Now that Thanksgiving is over, the holiday shopping season starts in earnest. To help you shop for all the baking enthusiasts in your lives, I’ve created a series of gift guides featuring bakeware, accessories, cookbooks, and more.
This week’s gift guide features bakeware, kitchen textiles, and cookbooks. Click on the pictures for links to online buying sources. If you feel I’ve left anything off this list, feel free to e-mail me or share your ideas in the comments. I’m always happy to shop for baking supplies!
Now that we’ve successfully made it past Thanksgiving without thinking too much about Christmas, the holiday shopping season starts in earnest. To help you shop for all the baking enthusiasts in your lives, I’ve created a series of gift guides featuring bakeware, accessories, cookbooks, and more.
This week’s gift guide features big ticket items (which you should be able to get a good discount on this weekend) and items I consider baking essentials. Click on the pictures for links to online buying sources, some of which will bring you to my Amazon Affiliate store. If you feel I’ve left anything off this list, feel free to e-mail me or share your ideas in the comments. I’m always happy to shop for baking supplies!
Since college, I’ve been complaining to everyone who will listen that oven mitts need to be longer. I’m always doing several things at once when I’m baking, so I inevitably end up with a small burn on one forearm or the other at least once a year. Sure, I could pay a little more attention when I’m sticking my arms inside a 400° oven, but who’s got time for that? I’d prefer to have suitable protection, preferably up to my shoulders (perhaps even a cooking jumpsuit, which sounds like a good idea until you realize that you’re wearing an insulated jumpsuit in the same room as said 400° oven). My inspiration for these proposed extended oven mitts was welding gauntlets, which are long, leather gloves which protect your arms during welding.
I know everyone and their mother has written a list like this by now, but I felt like adding my two cents. I’ve found that the more time I spend baking, the stronger my opinions become on what should be made from scratch and what should just be bought. Aaah, those idealistic days back when I thought (spoiler alert!) making puff pastry from scratch was a good idea! Obviously, at the end of the day this all comes down to a matter of personal preference. While I may despise making puff pastry, it might be one of the baking endeavors that you look forward to and that’s totally cool. If you have tips or tricks that save you time, money, or effort, please share away!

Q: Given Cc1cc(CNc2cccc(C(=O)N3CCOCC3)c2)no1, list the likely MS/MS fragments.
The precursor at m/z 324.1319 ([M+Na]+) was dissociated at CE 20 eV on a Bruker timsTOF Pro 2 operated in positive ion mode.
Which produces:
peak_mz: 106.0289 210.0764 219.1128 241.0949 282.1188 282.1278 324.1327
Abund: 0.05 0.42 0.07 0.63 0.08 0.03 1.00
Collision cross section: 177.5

I’ll bet that you’ve forgotten all about the Butter Battle Royale at this point. I had every intention of doing this more frequently than once every six months, but things happen (tasty, tasty things, fortunately). I was asked to make cookies for an event in my husband’s department at work, and he suggested that I do another cookie taste test since there would be more people than usual to participate. The original plan was to test store-bought butters against each other, but I had a sneaking suspicion that there would be no noticeable difference, so I made the executive decision to change it up. This time, I pitted Aldi brand butter against coconut oil.
This week, I’d like to give you the scoop on Kitchenaid’s Flex Edge Beater attachment for the 4.5 quart stand mixer. I had known about this mixer attachment since my husband bought one for his mother for Christmas, but since I didn’t have a stand mixer at the time, I missed out on all the fun. Since then, I have joined the ranks of proud Kitchenaid stand mixer owners (thanks again to said thoughtful husband), so when I saw this beater on clearance for $14.98 (list price $29.99) at Target, it seemed like a no-brainer to give it a whirl.
It’s officially time to start carving pumpkins, and with carved pumpkins comes pumpkin seeds. You could, of course, throw these away along with the skanky pumpkin guts with nary a second thought, but why waste such a tasty, versatile snack? Roasting pumpkin seeds is is super simple, and doing it yourself allows to you use whatever seasonings you want (because let’s be honest, those salted ones you get from the grocery store can get a bit gross after about two seeds).
Two weeks ago, I brought you savory pie crust. This week, let’s take a look at sweet pie crust. Once again, this recipe is made much easier with a food processor. I usually use this pie crust as-is without any additions to let the flavor of the filling stand out (and because it tastes sort of like a sugar cookie). In this instance, I’ve used grated lemon zest to complement an apple lemon pie I make in the summer, but you could substitute spices, other citrus zest, or anything else you like as long as it’s not too wet.
Until I got a food processor, I was staunchly of the belief that making pie crust from scratch was simply not worth the effort. Store-bought pie crust produces consistent results, and doesn’t require the nerve-wracking process of cutting frozen butter into flour by hand.